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Comparison of Obesity and Its Relationship to Some Metabolic Risk Factors of Atherosclerosis in Arabs and South Asians in KuwaitBabusik P.a · Duris I.b
aDepartment of Internal Medicine, Al Rashid Hospital, Kuwait; bMedical Faculty of Comenius University, Bratislava, Slovak Republic Corresponding Author
Dr. Pavel Babusik, PhD
Nam. S. Moysesa 2A
SK–974 01 Banska Bystrica (Slovak Republic)
Tel. +421 9 0786 6319, E-Mail email@example.com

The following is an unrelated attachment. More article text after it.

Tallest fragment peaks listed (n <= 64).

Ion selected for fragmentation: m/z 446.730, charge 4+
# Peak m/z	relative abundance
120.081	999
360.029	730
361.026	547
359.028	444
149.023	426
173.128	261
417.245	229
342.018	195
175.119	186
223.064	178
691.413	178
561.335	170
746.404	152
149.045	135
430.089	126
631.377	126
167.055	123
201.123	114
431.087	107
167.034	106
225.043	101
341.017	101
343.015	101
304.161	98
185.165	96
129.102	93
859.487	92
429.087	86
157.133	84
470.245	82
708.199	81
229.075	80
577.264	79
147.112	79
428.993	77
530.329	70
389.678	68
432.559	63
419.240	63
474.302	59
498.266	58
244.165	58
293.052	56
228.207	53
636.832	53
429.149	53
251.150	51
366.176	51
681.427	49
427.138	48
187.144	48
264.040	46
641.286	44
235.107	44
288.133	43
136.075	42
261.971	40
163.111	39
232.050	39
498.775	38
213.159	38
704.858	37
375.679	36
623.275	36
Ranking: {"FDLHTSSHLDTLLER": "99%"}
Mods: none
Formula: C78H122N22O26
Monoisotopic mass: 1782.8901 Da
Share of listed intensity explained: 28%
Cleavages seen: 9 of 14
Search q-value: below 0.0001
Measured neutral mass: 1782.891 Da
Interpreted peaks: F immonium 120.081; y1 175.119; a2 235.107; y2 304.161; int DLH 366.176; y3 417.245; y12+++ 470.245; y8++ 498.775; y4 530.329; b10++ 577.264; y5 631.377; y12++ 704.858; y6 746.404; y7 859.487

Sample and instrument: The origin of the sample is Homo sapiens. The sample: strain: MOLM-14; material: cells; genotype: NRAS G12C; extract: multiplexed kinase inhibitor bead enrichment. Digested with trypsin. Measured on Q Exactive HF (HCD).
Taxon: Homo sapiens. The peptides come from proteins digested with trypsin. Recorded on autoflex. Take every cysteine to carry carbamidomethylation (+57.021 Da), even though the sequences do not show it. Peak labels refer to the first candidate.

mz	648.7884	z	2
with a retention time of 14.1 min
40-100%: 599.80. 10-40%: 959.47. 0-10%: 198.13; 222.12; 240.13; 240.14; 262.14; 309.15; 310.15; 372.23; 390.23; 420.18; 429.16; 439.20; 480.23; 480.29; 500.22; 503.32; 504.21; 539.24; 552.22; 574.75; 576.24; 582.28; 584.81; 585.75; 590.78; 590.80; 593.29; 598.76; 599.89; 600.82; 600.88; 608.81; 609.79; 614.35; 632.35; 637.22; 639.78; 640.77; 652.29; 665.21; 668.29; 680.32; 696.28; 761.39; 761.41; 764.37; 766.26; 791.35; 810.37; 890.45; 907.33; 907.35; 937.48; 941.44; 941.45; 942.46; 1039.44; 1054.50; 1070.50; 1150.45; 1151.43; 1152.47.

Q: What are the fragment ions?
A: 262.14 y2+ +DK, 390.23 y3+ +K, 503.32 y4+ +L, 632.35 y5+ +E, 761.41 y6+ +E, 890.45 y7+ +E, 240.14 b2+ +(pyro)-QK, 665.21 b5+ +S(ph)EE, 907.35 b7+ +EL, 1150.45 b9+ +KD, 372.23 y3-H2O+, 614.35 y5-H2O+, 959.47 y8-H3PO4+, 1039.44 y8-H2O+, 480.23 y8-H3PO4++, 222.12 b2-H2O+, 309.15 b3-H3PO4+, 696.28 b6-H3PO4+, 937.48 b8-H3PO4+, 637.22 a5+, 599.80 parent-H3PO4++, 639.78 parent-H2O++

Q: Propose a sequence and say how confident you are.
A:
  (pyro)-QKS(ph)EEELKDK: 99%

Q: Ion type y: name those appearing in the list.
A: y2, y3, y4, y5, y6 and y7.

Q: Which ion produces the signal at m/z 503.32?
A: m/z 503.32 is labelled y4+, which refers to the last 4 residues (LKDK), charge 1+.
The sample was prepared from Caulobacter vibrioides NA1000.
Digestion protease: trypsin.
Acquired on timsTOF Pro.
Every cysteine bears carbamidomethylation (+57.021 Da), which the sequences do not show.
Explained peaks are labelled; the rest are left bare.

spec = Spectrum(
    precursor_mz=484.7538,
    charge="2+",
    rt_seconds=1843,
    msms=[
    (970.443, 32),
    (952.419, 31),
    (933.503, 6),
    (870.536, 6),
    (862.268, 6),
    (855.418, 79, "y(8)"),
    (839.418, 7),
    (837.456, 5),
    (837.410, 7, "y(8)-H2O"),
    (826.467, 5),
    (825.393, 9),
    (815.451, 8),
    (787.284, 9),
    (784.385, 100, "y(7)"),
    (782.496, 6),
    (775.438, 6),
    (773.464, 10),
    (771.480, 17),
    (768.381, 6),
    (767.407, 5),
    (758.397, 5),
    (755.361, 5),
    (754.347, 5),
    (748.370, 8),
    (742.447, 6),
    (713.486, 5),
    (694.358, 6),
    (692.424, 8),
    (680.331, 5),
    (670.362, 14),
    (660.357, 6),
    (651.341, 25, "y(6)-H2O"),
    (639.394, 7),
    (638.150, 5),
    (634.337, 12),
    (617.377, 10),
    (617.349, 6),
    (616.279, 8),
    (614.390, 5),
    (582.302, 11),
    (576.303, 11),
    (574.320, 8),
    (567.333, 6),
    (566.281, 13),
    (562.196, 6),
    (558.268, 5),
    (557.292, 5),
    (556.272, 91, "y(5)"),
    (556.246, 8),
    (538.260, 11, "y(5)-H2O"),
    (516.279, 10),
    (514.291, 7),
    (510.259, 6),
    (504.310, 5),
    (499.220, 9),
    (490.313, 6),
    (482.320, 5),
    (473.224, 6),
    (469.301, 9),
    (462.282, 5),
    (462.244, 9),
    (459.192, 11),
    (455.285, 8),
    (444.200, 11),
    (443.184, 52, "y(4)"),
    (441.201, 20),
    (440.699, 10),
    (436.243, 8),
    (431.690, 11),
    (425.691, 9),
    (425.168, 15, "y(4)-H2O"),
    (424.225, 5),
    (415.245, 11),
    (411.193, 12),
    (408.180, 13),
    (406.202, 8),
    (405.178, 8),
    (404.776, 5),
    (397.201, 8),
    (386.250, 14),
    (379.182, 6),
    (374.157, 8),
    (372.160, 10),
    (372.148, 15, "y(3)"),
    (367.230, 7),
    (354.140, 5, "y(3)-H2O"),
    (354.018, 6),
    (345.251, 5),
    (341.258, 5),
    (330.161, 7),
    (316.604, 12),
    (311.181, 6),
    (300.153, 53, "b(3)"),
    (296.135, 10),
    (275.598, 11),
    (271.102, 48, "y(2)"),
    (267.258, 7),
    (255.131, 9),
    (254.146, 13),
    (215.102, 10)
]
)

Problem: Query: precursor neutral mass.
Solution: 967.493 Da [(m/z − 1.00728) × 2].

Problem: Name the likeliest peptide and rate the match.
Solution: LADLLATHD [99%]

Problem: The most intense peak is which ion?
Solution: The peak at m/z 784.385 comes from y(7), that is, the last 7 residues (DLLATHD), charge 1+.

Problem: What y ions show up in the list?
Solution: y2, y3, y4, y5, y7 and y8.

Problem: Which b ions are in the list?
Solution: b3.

Objective: The aims of the study were to compare obesity and its association with risk factors of atherosclerosis in Arabs and South Asians in Kuwait and to define which of the anthropometric parameters is best suited for clinical purposes in general. Subjects and Methods: Two hundred eighty adults, patients of Al-Rashid Hospital, a private general hospital in Kuwait, were enrolled in the study. Of the 280 patients, 144 were Arab and 136 were South Asian. Basic anthropometric parameters for obesity, fasting blood glucose, total cholesterol, low-density lipoprotein and high-density lipoprotein cholesterol and triglycerides (TG) were determined. The relationship between anthropometric variables and relevant metabolic variables, as well as a comparison between the different groups, was estimated using standard statistical methods. Results: Arabs were not only more obese [in males, p < 0.001 for body mass index (BMI), waist circumference (WC) and hip circumference (HC) and p = 0.001 for waist-to-hip ratio (WHR); in females, p < 0.001 for BMI, p = 0.004 for WC and p = 0.041 for HC], but also developed obesity at a younger age than did South Asians, even though, in South Asians, all anthropometric parameters were positively correlated with age (p = 0.004 for BMI, p = 0.001 for HC and p < 0.001 for WC and WHR). South Asians, however, were more prone to develop adverse effects in both lipid and glucose metabolism than Arabs were. In South Asian males, ethnicity was an independent predictor of triglycerides, according to the multiple linear regression analysis. The WHR appeared to be the most suitable predictor of dyslipidemia and impaired glucose metabolism. Conclusion: The degree of adiposity was different between Arabs and South Asians in Kuwait. Abdominal obesity had a different impact on cardiovascular risk factors in these two ethnic groups in Kuwait.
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